Tista’ taqra dan l-artiklu bil-Malti
Police Commissioner Angelo Gafa has been publicly chastised by the courts again. What should have been an open and shut case of a man caught red-handed hunting illegally on a public holiday was botched so terribly that Judge Consuelo Scerri Herrera publicly berated Gafa’s police.
“With all due respect, with such flimsy evidence (provi fjakki), the Court cannot be convinced that the accused is guilty. In view of all the deficiencies listed, the Court has no alternative but to acquit Jesmond Saliba of all charges”, the Judge’s verdict read. “The Court is deeply disappointed with the investigations carried out by the police.”
So disgusted was the Court with the police’s pathetic prosecution that it went a step further. It ordered that the Police Commissioner, Angelo Gafa, be notified that such procedures should be conducted with greater attention and that “all evidence should be brought before the court according to the law”.
The police’s prosecution was an utter disaster. All the work had been done for them by CABS volunteers who caught the man hunting, recorded him on film with a shotgun, and provided police with a detailed report including the precise location and time when the man was seen and his evasive movements for the next 25 minutes.
They even gave their film to the police. All the police had to do was charge the man and call the CABS volunteers to testify.
Instead, the police messed it up from start to finish. Even the charge sheet was wrong. The charge indicated that the alleged crime was committed at 6.10pm but the CABS volunteers had given the police the precise time, which was around 4.30pm.
The police didn’t call Christian Cachia Zammit, one of the CABS volunteers who had seen the man and recorded the video, to testify. The testimony of another CABS volunteer, Fiona Burrows and that of another man, Thomas Borg, were not inserted into the acts of the case.
Without a sworn testimony of the persons who took the film and provided the report to the police, the court could only consider the evidence they provided as “hearsay”.
What was even more suspicious was that the film provided by CABS volunteers to the police was not the same as that exhibited in court. The court noted that “there is a discrepancy” between the two films. In the one exhibited in court by the police, the accused is not seen with a shotgun but merely walking among some trees.
The police who submitted affidavits about the case could not identify the accused. And none of the police officers reported that the person in the film was carrying a shotgun or other firearm. Their affidavits only stated that they saw a man walking.
Most damning, the police failed to call the witnesses who could identify the accused to testify.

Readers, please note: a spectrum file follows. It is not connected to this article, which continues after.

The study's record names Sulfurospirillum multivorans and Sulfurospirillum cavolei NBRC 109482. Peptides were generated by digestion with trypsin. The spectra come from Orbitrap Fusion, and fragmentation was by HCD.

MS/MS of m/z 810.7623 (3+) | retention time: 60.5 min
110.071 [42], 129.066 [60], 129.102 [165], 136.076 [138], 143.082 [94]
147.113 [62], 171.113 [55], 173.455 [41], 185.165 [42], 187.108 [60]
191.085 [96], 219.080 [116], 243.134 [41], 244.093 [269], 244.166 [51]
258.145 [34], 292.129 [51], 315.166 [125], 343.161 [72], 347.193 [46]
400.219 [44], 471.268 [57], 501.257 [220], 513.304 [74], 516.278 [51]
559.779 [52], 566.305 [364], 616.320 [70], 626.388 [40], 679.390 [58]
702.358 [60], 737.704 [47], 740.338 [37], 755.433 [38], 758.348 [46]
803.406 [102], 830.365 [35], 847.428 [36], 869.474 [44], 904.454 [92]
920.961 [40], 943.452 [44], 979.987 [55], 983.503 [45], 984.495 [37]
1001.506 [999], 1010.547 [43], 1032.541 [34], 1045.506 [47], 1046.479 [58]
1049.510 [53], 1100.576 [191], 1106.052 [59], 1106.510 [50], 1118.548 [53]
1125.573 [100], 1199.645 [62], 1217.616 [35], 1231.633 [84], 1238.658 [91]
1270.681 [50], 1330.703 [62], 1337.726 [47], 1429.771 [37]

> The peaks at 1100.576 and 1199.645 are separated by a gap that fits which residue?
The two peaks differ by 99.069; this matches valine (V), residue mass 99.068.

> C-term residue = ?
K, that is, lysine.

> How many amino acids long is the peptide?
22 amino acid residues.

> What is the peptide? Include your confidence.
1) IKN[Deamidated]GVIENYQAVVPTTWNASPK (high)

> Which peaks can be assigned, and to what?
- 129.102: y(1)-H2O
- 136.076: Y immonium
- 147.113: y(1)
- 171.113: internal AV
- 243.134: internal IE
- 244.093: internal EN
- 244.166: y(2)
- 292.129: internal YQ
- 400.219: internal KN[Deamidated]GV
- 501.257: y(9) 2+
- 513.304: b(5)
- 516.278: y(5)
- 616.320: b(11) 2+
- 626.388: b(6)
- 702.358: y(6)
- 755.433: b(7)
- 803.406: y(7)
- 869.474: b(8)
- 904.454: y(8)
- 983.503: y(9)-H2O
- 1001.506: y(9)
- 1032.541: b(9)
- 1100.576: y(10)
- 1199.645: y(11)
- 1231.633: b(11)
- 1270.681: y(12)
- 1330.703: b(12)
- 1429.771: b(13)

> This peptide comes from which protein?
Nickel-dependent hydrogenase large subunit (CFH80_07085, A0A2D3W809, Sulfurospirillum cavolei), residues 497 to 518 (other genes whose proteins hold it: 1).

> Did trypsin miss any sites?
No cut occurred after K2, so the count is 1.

When Jesmond Saliba was apprehended by the police and informed that they would be pressing charges against him, he refused to reply to questions and signed a declaration stating that he did not wish to consult his lawyer. But the police failed to exhibit his signed declaration in court as they were obliged to do.
The police failed to present any evidence at all that could have identified the accused. They presented no smidgin of proof that the man was carrying a shotgun. They failed to call key witnesses. What evidence they had was not included in the acts of the case. The film they had been given was somehow tampered with before it was exhibited in court. They couldn’t even get the time of the crime right.
This is the tragicomic level at which our police force operates. If they cannot even secure a conviction when others have done all the work for them – identified the crime and the criminal, preserved filmed evidence of the crime, informed the police – then which convictions can they secure?
The tragedy for the nation is that criminals have a field day. Those criminals know that the police are either so pathetically incompetent or so profoundly corrupt that they are unlikely ever to be held responsible for their crimes.
When a case so elementary as this can be so utterly bungled, what are the chances of securing convictions in more complex criminal cases?
Angelo Gafa’s complete silence in response to the latest public admonishment provides no solace that things will improve. Time and time again, the stark deficiencies, if not willful incompetence, of our police forces are condemned by the Court. But there is never a reaction from either the commissioner or his deputies.
The Minister responsible also does not respond to repetitive public censures of the police force. No inquiries are called into such abject failures. No processes exist for the force to learn from its own “mistakes”. Those are the signs of a failed institution.
Great organisations admit failures, analyse them and learn from them. Acknowledging failure is the essential first step in halting the cycle of atrocious incompetence that allows criminals in Malta to enjoy an unprecedented level of impunity.
Commissioner Gafa should listen to those devastating scoldings. Instead, he demonstrates a profound deafness eclipsed only by his Minister’s blindness to the real danger to national security his force’s incompetence poses.
But Gafa’s police force also failed to convert €3.6 million in unpaid court fines into prison sentences. The police’s failure to execute those prison sentences encourages more people to avoid paying. Those prison sentences are the only incentive for people to pay their fines.
Gafa’s dismal failures not only expose us to more significant dangers but deprive us of sorely needed public funds. No wonder only 8.5% of Inferior courts and 4.9% of Gozo Court registry fines have been collected.
That’s a double whammy for taxpayers. We’re funding a police force that bungles the most elementary of prosecutions and which lets the few who are convicted get away without paying their court fines.